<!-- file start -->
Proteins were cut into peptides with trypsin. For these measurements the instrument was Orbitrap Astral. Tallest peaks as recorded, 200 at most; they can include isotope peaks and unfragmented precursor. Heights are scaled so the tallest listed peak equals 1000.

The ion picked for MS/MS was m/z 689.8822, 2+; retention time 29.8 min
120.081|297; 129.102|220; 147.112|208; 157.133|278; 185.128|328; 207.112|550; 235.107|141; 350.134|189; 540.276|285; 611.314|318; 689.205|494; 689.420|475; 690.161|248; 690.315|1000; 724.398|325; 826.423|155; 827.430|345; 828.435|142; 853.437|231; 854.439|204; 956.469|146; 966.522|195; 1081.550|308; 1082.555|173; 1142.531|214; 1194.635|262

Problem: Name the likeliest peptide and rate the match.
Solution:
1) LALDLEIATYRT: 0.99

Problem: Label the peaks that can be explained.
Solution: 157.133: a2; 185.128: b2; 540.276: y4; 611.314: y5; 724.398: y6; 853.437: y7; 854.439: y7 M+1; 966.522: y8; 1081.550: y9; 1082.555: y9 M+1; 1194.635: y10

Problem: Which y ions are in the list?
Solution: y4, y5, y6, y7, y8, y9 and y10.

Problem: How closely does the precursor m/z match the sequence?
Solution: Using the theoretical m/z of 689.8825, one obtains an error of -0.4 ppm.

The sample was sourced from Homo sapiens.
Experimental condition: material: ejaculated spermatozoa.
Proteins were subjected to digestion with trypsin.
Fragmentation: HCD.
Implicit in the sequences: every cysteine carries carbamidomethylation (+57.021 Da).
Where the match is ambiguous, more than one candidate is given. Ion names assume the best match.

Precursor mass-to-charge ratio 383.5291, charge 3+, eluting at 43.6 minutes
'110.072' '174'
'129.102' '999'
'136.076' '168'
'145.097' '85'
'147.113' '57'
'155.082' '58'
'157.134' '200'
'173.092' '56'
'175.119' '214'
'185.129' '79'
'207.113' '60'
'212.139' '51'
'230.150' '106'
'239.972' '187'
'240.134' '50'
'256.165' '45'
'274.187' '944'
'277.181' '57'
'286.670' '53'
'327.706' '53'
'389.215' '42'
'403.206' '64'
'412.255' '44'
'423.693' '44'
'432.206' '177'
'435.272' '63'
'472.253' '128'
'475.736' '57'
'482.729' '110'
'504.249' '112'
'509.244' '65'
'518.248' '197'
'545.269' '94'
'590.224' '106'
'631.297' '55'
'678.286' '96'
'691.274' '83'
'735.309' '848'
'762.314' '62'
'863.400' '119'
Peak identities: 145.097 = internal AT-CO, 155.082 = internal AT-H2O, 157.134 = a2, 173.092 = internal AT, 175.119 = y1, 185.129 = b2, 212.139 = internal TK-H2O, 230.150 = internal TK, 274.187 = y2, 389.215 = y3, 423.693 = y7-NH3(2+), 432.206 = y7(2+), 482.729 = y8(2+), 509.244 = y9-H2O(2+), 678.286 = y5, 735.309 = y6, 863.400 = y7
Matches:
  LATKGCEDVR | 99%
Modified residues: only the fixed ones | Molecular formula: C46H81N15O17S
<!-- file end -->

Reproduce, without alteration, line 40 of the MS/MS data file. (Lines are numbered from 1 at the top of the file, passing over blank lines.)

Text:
'389.215' '42'